BNY Mellon’s new service benefits from the combination of a counterparty with the capacity of a custodial bank.
BNY Mellon has ventured into the prime-of-prime space by offering a new product that leverages its existing pool of liquidity, collateral and funding capabilities and opens it up to institutional businesses.
BNY Mellon’s FXPB product is intended for a client segment that includes banks, hedge funds and other buy-side institutions, which are experiencing challenges accessing the wholesale foreign exchange price matching community via a prime brokerage model.
The increase in banking regulation, which mandates increased minimum levels of capital and increases in reporting expenses, has resulted in a lot of banks leaving the prime broking space.
The new service is expected to cater to clients who do not have an FX prime broker, or that need additional credit lines to access either liquidity or execution services. The exit of legacy players in the prime brokerage space will allow new offerings, such as BNY Mellon’s upcoming product, to rapidly gain customers and fill the void.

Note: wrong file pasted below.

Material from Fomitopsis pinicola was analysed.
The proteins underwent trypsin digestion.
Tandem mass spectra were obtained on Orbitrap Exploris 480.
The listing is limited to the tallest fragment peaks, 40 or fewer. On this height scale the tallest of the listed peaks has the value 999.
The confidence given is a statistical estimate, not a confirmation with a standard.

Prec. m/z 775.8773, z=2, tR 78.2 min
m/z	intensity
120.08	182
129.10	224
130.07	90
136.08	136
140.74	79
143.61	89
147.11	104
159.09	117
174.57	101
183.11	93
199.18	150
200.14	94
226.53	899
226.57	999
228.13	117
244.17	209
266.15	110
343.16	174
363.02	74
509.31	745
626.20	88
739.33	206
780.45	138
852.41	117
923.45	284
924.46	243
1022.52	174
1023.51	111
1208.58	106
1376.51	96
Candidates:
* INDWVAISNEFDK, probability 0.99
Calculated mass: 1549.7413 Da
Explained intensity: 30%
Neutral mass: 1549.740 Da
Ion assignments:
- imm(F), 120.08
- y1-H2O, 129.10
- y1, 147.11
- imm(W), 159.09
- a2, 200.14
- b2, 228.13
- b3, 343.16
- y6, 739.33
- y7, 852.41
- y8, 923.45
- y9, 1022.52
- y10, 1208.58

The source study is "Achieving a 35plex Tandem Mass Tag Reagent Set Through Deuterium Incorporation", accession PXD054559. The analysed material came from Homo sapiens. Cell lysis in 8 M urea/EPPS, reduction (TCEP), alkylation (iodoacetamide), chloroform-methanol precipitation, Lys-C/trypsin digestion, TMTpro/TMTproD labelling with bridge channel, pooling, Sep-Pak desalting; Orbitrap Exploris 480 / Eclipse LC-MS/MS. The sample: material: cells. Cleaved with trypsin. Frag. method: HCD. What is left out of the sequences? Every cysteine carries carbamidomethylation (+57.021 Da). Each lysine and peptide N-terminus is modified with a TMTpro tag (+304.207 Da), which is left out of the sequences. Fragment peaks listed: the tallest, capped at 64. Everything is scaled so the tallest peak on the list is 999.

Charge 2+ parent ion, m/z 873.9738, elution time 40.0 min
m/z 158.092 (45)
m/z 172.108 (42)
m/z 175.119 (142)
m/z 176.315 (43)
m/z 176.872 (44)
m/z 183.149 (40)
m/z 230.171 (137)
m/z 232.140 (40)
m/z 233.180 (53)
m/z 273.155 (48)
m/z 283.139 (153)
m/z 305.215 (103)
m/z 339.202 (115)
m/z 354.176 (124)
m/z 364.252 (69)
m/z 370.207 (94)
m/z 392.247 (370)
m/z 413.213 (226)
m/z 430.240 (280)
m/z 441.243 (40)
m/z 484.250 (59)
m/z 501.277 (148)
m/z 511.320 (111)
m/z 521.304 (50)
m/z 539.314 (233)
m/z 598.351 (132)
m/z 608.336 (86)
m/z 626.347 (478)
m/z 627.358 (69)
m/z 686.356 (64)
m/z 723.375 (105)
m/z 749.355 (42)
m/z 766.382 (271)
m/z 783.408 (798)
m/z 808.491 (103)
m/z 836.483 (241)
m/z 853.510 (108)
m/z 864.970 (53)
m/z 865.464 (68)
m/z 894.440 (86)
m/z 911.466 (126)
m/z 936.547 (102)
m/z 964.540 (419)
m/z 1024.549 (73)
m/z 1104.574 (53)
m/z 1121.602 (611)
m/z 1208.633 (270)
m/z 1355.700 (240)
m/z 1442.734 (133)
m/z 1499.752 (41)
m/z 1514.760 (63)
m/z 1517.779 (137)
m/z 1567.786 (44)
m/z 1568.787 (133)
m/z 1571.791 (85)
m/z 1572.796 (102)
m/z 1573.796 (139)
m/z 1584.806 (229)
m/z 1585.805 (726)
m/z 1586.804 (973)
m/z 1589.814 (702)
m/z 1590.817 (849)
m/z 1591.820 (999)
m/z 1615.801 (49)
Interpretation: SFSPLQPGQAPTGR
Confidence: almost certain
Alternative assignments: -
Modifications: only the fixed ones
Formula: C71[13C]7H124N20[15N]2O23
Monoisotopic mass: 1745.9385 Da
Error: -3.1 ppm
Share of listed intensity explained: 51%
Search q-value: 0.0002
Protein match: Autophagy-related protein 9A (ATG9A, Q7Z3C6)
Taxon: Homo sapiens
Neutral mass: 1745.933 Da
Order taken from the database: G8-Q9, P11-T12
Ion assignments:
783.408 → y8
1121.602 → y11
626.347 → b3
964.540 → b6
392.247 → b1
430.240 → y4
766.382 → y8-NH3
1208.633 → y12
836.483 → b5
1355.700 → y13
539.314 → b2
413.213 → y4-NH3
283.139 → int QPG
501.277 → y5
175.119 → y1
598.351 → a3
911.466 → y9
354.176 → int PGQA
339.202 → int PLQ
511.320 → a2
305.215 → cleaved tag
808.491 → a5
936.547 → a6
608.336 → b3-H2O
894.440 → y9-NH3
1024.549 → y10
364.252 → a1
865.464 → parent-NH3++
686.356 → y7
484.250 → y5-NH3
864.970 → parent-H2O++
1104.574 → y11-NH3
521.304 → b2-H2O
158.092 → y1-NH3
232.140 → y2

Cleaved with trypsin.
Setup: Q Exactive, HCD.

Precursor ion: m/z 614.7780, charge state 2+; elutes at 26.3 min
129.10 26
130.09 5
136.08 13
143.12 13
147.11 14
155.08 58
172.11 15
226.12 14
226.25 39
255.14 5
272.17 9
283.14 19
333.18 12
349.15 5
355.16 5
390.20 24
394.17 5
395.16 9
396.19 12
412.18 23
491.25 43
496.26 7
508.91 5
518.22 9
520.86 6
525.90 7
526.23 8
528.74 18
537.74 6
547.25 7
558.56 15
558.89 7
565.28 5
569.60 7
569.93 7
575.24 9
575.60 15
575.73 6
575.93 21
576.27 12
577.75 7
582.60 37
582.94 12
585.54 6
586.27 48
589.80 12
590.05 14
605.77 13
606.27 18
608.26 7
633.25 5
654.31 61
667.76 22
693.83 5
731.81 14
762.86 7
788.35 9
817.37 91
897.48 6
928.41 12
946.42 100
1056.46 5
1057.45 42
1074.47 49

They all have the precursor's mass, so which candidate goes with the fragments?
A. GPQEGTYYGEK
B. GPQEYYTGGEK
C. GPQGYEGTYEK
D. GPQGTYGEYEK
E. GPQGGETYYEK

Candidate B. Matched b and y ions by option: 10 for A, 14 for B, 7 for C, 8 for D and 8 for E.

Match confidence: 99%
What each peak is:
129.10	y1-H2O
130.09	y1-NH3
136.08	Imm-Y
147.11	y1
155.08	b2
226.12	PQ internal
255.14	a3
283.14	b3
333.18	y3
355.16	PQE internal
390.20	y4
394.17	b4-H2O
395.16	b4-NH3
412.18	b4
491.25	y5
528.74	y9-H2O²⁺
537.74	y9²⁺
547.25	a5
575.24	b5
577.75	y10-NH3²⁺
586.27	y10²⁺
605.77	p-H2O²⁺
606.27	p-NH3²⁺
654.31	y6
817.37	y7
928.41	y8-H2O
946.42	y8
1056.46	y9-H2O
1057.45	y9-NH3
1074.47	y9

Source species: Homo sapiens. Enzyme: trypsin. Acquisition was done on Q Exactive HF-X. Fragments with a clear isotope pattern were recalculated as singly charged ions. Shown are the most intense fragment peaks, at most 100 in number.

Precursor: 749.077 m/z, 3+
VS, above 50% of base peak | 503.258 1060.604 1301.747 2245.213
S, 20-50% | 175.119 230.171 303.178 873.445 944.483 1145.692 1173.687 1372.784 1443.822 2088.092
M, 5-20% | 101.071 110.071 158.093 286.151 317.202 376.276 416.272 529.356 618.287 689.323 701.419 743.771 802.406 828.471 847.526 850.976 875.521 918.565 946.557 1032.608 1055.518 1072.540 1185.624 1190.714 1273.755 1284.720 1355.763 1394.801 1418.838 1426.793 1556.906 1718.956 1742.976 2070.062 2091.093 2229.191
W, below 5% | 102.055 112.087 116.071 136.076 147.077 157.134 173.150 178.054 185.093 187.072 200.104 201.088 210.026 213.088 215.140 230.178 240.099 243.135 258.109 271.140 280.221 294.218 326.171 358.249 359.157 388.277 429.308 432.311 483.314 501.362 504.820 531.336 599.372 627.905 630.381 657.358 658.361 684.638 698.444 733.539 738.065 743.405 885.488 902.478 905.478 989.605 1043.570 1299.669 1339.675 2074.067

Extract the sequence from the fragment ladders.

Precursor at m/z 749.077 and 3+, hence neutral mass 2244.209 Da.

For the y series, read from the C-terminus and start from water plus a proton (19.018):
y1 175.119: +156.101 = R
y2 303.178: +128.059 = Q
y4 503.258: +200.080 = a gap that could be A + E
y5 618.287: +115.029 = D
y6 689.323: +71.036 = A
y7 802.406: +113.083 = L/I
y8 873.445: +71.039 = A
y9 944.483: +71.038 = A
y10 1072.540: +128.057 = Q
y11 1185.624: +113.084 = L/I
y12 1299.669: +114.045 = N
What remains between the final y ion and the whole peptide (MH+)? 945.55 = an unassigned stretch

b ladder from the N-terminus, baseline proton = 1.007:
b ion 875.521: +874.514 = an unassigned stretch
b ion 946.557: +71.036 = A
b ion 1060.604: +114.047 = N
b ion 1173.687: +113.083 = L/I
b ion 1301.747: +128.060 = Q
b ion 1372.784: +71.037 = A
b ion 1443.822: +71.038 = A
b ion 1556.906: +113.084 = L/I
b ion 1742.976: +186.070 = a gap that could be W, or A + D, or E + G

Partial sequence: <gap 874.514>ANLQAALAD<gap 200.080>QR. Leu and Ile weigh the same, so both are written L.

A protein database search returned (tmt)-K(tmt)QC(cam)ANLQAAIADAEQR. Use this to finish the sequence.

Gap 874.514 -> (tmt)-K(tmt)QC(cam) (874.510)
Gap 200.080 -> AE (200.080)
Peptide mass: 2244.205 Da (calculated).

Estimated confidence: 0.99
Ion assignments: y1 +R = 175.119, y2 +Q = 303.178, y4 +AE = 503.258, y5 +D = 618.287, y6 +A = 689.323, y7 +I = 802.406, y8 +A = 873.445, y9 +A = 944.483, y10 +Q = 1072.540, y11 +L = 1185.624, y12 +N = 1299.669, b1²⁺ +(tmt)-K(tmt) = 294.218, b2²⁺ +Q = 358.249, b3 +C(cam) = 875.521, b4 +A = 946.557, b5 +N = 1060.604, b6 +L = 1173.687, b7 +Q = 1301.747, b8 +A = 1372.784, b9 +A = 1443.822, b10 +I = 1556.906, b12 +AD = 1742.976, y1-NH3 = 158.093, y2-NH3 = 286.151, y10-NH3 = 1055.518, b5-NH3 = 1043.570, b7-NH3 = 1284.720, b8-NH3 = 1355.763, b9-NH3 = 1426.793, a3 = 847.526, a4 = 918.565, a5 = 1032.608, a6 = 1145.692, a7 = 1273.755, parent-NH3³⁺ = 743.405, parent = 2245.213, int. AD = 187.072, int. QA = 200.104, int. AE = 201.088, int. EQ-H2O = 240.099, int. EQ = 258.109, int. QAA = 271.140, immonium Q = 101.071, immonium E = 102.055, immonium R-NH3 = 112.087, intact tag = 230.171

FXPB is just one of a number of new services BNY Mellon Markets is introducing that will enable its clients to more efficiently access global currency markets, says Michael Cooper, head of FXPB at BNY Mellon in London.
He continued: “BNY Mellon’s new service benefits from the combination of a highly-rated counterparty with the capacity of a market-leading custodial bank. It opens up access to multiple new sources of liquidity for new and existing clients. FXPB is the ideal tool for those looking to balance the challenges of the uncleared margin regime with the need to deliver better execution on behalf of their clients.”
Jason Vitale, COO of Foreign Exchange & Head of Client Execution Services at BNY Mellon Markets, added: ”We’re launching a traditional prime brokerage service with a twist. By leveraging BNY Mellon’s leadership in collateral management, funding and liquidity, clients will benefit from a fully-integrated and complete FX service.”